New York Mayor Rudolph Giuliani may be one of the most popular men in America right now, given his handling of the terrorist attacks on his city. Nonetheless, the suggestion that his second mayoral term be extended beyond its Dec. 31 end should be rejected -- by Giuliani himself, and if it comes down to it, by New York state's legislature and the voters of New York City. Managing the nation's largest city goes far beyond the reaction to a crisis -- even one of the magnitude of September 11 -- regardless of how superbly that crisis was managed and regardless of some city residents' current perceived need for consistency.
Loss of support: Before tragedy struck, Giuliani's approval ratings had dropped considerably in response to substantial problems with the city's police department and social service agencies and the unpleasant airing of his tawdry personal life. These concerns provided ample fodder for the four Democrats and two Republicans, along with a number of other splinter candidates, who have been waging active candidacies to appear on the November ballot.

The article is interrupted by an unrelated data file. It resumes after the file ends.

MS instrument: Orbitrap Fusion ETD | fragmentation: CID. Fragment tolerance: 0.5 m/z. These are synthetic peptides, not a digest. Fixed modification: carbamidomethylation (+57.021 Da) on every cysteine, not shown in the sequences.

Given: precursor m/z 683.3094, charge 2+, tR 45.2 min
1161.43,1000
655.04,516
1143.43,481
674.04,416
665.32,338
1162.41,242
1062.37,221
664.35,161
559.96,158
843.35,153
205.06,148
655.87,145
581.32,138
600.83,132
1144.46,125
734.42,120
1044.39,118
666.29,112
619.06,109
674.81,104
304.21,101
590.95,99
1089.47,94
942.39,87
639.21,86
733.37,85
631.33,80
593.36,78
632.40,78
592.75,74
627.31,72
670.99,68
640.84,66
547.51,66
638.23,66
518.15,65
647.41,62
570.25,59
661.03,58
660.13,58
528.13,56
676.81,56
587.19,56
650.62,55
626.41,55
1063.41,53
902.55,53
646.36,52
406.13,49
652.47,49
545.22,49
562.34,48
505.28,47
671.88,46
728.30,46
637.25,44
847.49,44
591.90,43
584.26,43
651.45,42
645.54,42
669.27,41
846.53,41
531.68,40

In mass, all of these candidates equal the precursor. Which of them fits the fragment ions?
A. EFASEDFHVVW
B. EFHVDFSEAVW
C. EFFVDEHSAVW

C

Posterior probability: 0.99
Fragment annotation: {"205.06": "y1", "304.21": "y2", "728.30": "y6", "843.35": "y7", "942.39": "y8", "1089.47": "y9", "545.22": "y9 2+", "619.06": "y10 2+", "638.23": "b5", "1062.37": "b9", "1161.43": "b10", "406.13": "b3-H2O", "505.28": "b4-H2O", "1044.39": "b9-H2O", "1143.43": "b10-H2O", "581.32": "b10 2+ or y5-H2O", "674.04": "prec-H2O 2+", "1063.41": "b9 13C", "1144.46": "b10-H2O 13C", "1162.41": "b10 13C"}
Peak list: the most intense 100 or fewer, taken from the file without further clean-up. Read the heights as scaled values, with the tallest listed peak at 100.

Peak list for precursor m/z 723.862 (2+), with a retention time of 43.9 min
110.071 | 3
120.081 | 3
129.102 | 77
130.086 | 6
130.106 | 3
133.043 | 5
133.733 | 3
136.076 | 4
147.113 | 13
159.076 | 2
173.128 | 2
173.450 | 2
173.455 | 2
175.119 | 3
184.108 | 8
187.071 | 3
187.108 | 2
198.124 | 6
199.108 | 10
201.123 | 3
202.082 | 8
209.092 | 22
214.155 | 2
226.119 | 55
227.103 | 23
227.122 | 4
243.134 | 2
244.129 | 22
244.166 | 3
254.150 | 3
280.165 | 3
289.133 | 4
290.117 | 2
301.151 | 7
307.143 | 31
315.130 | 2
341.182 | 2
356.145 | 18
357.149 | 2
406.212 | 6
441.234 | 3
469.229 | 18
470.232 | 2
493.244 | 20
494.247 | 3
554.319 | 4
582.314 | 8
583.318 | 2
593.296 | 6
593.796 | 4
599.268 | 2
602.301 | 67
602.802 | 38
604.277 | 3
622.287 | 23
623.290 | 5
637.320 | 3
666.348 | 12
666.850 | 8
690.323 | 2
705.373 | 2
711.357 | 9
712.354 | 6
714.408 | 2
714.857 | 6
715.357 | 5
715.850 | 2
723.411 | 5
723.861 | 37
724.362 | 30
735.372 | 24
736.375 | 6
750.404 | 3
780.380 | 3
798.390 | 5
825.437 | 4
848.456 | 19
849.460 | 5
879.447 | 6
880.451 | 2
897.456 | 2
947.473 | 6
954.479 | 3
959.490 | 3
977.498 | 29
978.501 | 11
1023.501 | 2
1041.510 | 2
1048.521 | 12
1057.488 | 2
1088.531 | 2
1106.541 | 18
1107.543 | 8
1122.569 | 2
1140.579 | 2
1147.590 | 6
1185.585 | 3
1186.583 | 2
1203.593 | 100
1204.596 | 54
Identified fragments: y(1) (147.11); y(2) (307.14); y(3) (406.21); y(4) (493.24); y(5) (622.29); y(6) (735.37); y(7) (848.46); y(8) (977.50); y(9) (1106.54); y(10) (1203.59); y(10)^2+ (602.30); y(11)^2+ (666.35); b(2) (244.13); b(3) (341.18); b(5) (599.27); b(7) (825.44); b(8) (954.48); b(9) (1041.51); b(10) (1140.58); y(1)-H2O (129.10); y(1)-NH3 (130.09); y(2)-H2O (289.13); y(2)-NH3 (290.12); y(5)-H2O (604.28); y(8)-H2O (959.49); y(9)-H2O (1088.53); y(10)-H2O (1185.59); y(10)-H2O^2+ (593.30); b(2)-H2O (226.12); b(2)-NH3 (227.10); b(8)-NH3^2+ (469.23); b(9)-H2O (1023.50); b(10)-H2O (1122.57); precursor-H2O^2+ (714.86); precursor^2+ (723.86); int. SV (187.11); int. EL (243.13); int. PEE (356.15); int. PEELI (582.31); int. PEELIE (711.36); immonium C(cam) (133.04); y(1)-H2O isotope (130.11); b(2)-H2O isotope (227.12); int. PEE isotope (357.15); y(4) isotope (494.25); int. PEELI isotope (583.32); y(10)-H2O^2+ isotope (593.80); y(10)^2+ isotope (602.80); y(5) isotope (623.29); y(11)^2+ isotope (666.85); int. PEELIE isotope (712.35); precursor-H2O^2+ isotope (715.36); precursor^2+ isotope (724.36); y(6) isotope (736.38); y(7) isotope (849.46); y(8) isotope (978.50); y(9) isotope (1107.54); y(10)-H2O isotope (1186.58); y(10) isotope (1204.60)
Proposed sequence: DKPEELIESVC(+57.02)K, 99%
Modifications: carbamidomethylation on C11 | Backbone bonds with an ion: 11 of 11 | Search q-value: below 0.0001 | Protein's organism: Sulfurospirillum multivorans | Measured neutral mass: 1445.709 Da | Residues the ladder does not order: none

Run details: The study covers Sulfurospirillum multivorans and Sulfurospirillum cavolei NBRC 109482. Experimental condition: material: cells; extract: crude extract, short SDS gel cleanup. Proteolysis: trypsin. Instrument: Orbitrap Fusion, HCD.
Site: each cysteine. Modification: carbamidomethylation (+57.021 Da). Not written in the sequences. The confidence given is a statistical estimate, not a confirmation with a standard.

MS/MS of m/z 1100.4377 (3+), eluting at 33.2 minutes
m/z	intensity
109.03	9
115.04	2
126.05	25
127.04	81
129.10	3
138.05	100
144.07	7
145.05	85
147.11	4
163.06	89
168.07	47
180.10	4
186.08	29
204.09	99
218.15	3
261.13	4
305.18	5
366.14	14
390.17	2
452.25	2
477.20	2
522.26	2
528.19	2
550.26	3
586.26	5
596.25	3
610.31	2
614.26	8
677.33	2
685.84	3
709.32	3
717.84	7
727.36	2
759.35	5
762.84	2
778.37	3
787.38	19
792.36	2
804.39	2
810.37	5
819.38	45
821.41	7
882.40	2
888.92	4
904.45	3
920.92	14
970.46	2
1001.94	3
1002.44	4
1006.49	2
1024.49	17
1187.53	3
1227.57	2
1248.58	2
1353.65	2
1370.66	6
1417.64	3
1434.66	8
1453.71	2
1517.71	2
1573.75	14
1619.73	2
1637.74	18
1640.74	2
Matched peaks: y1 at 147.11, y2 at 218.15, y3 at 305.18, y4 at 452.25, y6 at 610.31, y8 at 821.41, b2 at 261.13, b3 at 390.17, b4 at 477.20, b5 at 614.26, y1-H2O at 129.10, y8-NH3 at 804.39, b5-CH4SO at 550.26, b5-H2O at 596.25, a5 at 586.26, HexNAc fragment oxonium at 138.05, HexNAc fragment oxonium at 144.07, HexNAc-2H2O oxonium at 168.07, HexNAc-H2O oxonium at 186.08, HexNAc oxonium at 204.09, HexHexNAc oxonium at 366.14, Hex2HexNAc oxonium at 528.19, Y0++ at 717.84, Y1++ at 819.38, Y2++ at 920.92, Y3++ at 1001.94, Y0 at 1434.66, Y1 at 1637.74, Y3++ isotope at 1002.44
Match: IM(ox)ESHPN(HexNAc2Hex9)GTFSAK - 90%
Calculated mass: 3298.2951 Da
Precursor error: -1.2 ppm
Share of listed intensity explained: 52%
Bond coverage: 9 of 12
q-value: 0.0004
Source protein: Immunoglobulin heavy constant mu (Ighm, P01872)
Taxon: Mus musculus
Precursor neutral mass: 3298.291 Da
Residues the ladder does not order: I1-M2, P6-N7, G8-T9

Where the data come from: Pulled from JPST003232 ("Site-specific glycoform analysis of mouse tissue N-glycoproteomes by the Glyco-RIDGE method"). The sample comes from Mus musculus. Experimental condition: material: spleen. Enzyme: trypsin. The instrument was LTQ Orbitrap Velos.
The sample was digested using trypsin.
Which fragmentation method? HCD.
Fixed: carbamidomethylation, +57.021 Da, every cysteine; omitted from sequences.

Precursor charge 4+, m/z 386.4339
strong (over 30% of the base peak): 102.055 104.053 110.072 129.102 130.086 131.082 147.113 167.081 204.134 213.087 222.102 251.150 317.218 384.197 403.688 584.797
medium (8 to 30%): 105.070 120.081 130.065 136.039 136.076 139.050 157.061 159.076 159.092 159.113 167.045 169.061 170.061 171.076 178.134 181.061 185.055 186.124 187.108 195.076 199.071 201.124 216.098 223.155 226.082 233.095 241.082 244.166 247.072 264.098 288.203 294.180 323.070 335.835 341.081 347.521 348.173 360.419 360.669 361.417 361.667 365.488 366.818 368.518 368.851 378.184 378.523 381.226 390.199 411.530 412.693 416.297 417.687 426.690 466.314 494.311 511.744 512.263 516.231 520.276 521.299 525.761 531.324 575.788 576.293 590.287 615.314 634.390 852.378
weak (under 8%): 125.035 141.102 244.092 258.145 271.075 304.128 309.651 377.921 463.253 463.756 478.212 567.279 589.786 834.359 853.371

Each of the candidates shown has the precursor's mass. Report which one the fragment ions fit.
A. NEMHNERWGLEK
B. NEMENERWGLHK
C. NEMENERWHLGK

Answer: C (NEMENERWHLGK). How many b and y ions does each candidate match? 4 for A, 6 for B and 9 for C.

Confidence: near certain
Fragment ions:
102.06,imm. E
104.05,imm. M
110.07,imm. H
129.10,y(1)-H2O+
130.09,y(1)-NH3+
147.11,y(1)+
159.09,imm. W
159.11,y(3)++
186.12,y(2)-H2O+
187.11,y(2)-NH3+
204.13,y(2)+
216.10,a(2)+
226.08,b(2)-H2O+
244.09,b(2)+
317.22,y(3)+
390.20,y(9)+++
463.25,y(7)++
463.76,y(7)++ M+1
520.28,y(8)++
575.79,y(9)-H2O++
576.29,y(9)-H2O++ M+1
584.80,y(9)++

Whoever wins the primary in New York City today -- it was originally scheduled for Sept. 11 -- should be able to run in the general election for a full term without having to run against Giuliani.
Term limits: New Yorkers have twice enacted term limits laws -- in 1993 and 1996. Giuliani should honor their wishes. After all, even when Giuliani no longer holds elected office, there will be nothing to stop the new mayor, whoever he is, from turning to him for advice and nothing to stop Giuliani from giving it.
New York Gov. George Pataki has been urging New Yorkers to write in Giuliani's name on today's ballot, and a source close to the mayor told The Associated Press on condition of anonymity that Giuliani has talked with advisers about extending his stay in office past Dec. 31, when his term expires. To his credit, the mayor has announced he hasn't had time to decide.
We would suggest that Giuliani, indeed, take all the time necessary to realize that his service as New York's mayor in the last two weeks alone may put him in company with the legendary Fiorello H. LaGuardia or the dynamic John Lindsay, but that in overstaying his welcome he may well remind New Yorkers why on Sept. 10. they were so eager to replace him.